Two days went by. I won’t go into detail about them. They were awful, beautiful, powerful, painful, bizarre, long, exhausting. They are private. At some point during those two days, I stopped being scared.

Then she was gone. Just like that. Gone but not really gone. Gone but still here, gone but everywhere. She left that room in the hospital and went everywhere.

My Nan told her grandchildren she was a witch. She would cast spells sometimes to be dealt a better hand of cards or win a draw prize. She told me one of our ancestors had been a witch, a powerful healer who shared my name. I asked her about this when I got older and she maintained that it was true. That magic is real, everywhere, and accessible to all of us was one of her lessons.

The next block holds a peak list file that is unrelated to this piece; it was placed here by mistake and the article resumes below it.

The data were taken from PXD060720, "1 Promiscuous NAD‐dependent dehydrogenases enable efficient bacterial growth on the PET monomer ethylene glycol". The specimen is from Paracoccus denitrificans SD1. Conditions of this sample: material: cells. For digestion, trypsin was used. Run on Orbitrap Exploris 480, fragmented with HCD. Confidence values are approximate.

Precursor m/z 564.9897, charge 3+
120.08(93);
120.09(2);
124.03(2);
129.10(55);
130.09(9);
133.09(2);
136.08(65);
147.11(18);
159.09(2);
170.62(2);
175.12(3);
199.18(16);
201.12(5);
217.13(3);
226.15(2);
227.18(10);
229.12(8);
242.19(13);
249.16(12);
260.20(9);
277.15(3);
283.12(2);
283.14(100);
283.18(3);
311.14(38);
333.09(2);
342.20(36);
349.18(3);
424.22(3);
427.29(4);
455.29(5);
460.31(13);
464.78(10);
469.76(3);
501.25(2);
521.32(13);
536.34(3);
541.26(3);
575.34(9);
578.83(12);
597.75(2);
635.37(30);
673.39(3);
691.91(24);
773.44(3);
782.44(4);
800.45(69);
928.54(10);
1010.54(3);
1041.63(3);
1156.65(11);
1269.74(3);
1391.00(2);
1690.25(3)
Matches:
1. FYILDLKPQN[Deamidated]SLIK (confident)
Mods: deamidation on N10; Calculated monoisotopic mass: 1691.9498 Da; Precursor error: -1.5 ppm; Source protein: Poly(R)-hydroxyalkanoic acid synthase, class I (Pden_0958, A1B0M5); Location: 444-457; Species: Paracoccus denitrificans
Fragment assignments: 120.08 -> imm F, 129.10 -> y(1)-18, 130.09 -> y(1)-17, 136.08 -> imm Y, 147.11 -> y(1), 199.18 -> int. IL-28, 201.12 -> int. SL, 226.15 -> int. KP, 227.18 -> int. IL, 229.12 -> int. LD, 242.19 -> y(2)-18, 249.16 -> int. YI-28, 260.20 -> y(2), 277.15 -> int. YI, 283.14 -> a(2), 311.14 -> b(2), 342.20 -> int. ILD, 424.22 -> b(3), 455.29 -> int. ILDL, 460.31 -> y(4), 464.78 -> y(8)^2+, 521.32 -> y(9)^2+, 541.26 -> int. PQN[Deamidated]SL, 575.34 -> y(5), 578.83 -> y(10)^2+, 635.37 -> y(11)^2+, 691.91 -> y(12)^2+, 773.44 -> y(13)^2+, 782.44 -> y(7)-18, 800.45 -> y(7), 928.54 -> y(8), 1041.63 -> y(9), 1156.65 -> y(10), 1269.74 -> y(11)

Look for me
when my spirit leaves this earth
look for me above,
I wish to join the eagle’s flight
and soar with them at dawn’s
first light.
Think of me each time you see
a pair of wings,
close your eyes & in your mind
see hummingbirds + dragon flies,
the gorgeous wings of butterflies,
when they alight then look for me,
a flash of light in a twilight sky
just know I’ll be close by.

– Wendy Pantony

I went for a walk on a trail the day after I got back home. I looked for her in the birds that flew above me. I looked for her in the light and the clouds. I felt her presence everywhere.

I still do.

Your life can change in a moment, with a voicemail. One minute, you’re going through your Saturday routine, and the next, everything is different.